Music 1992 – A Book Review
Music 1992 is the follow up to the popular Home Sweet Home and is set to be one of the year’s most talked about movies. starring Dabney Coleman, Kevin Kline and Kate Capshaw, the film is directed by Michael E. Girdle and produced by Annabelle Lee. The film was supposed to be a spin-off of the successful Home Sweet Home, however the producers needed time to perfect their script and found that the story did not flow as they had envisioned. The film did make a small splash at the Sundance Film Festival but ultimately failed to gain distribution outside of the United States.
Music 1992 follows four friends as they find themselves caught up in the music industry. The foursome consists of singer-turned-actor Kate Capshaw, guitar-playing bassist Kevin Kline and the late Christopher Reeve. Reeve played a major role in the book, writing several episodes and playing a pivotal character in the movie. With the help of their friends, the friends pursue their own musical dreams. Though the book was not a critical success, the film managed to earn over $100 million worldwide and made Ms. Capshaw a name known beyond her book and on-screen career.
Music 1992 follows the lives of the foursome as they seek to pursue their own music careers. Following a drunken night in a bar, the friends drive down a dirt track in hopes of striking it rich. However, things do not go well as the band gets separated from their traveling companions. A briefcase falls off of the hood of the car and accidentally hits Reeve who fell unconscious due to a drunken ramble. He is taken to a hospital, where he passes out and is pronounced dead on the way to the morgue.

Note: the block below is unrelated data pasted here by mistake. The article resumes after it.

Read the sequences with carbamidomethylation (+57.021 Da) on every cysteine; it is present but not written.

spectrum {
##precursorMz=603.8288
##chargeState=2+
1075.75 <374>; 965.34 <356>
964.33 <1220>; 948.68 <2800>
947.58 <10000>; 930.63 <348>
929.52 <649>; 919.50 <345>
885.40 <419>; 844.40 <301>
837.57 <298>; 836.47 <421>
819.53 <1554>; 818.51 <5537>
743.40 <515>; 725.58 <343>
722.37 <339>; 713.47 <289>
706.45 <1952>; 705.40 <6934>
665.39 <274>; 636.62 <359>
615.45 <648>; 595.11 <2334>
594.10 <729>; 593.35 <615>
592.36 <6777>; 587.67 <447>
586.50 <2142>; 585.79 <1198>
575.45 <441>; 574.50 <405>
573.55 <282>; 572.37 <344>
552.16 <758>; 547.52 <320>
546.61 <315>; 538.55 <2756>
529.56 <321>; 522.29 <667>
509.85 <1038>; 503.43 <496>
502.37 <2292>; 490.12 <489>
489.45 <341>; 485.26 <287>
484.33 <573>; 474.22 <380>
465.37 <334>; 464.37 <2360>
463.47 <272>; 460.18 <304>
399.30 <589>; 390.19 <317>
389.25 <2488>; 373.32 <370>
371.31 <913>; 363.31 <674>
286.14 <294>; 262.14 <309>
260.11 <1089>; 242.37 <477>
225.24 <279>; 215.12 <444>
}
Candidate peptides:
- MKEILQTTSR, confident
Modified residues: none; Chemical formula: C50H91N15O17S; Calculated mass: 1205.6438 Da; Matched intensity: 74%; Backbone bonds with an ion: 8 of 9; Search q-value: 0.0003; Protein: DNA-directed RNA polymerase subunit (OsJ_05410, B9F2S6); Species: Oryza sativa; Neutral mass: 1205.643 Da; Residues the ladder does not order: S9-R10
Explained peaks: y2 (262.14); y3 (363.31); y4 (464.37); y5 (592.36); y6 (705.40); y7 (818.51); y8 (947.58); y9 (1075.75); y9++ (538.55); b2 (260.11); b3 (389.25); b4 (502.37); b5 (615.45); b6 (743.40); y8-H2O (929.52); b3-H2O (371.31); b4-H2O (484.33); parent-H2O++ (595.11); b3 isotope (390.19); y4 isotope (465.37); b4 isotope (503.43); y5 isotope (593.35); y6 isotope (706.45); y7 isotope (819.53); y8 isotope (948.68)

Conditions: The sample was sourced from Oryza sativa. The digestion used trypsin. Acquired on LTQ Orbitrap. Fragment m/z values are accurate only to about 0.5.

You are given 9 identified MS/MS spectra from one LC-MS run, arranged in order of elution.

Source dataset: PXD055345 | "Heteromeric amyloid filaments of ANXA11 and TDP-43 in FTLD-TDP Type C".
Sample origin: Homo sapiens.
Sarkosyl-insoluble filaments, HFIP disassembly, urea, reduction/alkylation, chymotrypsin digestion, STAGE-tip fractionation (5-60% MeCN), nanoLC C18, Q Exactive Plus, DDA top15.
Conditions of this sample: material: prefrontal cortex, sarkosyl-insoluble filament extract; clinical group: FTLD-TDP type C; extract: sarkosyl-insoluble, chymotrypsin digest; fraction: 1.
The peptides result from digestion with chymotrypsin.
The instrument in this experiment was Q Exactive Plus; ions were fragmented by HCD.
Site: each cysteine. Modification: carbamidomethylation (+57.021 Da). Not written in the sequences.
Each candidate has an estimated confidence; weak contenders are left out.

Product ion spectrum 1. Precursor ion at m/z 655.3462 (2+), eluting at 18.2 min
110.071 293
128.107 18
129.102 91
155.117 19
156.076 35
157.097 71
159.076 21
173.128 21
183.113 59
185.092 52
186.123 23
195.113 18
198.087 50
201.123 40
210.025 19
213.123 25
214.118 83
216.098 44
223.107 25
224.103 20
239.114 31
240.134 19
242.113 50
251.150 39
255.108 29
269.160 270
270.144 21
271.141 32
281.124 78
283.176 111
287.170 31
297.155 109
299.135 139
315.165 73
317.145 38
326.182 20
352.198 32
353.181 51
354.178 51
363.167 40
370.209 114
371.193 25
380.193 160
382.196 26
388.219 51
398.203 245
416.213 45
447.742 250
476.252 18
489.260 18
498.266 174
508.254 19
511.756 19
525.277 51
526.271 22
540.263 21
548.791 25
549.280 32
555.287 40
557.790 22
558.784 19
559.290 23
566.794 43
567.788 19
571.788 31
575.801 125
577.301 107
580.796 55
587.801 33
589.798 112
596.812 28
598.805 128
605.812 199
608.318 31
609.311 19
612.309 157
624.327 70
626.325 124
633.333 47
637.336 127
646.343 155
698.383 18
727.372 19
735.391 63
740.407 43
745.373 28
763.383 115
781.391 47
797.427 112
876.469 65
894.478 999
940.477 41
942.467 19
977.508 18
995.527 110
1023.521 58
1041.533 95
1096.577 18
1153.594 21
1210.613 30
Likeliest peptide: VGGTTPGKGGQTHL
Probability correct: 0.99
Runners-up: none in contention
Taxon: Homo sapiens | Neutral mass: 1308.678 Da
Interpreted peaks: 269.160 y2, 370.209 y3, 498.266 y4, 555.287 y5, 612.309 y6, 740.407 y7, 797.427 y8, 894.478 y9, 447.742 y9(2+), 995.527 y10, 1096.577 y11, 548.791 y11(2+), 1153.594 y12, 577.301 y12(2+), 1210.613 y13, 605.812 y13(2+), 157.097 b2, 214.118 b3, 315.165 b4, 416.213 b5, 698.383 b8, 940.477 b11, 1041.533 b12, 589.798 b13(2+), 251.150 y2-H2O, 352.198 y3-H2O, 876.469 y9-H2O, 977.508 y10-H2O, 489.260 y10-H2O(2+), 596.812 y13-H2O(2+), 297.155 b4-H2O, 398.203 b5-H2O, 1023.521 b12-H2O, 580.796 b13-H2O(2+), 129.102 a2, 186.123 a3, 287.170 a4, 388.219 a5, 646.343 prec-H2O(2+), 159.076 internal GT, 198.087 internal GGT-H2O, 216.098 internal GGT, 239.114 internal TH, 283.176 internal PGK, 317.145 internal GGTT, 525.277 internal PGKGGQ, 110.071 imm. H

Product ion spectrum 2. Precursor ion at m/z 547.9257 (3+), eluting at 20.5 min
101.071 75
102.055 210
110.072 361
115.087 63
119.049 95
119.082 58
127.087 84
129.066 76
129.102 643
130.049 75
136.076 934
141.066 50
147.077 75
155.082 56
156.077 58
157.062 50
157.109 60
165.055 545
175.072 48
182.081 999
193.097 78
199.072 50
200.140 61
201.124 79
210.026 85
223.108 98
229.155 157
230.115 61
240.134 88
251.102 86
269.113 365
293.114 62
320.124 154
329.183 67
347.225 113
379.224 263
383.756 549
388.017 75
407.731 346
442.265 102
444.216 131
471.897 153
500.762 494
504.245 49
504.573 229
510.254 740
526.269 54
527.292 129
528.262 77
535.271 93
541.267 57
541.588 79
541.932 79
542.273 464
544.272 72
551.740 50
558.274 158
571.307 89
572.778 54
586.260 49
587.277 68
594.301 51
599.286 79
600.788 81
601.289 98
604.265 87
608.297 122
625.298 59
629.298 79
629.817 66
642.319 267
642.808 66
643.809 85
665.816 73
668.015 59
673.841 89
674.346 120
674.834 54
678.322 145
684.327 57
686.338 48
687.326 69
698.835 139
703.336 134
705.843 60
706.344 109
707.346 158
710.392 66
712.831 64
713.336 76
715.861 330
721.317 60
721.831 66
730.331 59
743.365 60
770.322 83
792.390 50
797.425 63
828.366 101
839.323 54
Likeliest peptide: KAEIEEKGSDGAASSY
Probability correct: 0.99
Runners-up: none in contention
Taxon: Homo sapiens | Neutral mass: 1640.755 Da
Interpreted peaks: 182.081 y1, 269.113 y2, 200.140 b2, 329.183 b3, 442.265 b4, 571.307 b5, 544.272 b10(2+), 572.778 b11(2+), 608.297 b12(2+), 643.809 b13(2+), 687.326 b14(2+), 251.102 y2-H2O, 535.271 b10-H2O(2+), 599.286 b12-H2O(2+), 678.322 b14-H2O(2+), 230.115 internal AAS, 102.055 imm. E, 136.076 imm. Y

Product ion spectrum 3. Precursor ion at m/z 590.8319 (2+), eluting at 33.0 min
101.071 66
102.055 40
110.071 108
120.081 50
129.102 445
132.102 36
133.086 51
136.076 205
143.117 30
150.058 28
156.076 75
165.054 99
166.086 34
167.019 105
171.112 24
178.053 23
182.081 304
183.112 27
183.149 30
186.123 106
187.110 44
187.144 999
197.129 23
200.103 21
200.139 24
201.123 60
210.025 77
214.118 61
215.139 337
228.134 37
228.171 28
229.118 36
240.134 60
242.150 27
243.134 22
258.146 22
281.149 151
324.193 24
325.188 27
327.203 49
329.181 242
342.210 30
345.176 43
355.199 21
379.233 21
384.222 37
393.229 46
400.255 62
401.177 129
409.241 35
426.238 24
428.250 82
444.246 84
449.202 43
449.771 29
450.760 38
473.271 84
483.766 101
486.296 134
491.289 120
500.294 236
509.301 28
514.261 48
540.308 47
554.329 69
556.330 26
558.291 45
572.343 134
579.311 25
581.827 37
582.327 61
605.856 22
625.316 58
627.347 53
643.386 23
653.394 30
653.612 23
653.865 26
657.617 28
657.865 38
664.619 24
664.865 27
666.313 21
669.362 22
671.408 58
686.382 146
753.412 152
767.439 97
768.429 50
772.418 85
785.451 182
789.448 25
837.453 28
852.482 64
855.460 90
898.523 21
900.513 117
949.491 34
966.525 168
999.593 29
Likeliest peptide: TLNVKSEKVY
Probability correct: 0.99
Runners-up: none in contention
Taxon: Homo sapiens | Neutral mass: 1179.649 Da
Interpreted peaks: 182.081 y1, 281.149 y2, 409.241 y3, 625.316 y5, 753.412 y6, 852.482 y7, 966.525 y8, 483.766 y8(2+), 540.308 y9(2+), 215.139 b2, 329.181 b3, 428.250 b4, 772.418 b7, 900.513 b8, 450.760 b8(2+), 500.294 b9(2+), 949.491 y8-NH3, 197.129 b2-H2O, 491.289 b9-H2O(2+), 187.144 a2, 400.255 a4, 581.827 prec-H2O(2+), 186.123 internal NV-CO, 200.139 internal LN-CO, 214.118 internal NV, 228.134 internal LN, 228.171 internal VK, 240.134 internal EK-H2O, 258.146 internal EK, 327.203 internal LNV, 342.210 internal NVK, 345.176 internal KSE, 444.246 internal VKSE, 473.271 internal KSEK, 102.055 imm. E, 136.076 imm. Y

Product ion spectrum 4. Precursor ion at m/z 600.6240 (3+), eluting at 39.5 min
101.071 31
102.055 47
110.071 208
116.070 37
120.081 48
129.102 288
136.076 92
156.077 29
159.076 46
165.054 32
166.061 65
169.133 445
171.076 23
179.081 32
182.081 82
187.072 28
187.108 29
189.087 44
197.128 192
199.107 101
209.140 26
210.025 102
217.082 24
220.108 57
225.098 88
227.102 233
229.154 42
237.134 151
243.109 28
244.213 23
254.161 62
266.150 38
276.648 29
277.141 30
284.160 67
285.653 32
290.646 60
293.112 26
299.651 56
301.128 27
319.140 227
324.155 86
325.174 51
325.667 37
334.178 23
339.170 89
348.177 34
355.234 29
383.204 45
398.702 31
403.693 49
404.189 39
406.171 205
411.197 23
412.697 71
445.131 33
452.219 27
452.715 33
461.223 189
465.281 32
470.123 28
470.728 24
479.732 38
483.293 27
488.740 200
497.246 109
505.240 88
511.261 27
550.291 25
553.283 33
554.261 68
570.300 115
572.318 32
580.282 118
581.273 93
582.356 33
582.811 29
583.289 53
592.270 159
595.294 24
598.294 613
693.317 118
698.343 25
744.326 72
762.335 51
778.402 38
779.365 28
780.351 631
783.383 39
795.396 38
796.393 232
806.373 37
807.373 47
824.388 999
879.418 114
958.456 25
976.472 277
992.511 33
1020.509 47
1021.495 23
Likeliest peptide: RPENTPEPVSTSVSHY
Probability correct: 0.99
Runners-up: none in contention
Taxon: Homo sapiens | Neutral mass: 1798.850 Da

Two days later, Kate goes to a concert attended by her family and meets her childhood friend, Frank Poole (Kenny Powers). Frank teaches Kate how to play the guitar, and she tells him about a song lyrics she heard on the radio. Within a short period of time, the two begin to form a romantic relationship, though they are still very much just friends. They are both also starting to notice differences in their appearance as they become more aware of their body’s signals.
The music business is not as lucrative as one would expect from a book about music written by someone who did not experience it firsthand. Ms. Capshaw had to work hard to get her words out there. She had to meet with several film executives before her book got produced. This was due to the fact that many in the film industry were afraid to touch new music because of the possible lawsuits that would be filed. She was able to keep her story alive because of the support of her publishers.
In Music 1992, Ms. Capshaw managed to tell her story through the eyes of a new generation of music lovers. Her book provides an interesting glimpse of the early music business. She shares her views on what it was like to work in the music industry and about the pitfalls that aspiring artists have to face. While this may not be the same for every listener, it will surely make you more receptive to new music.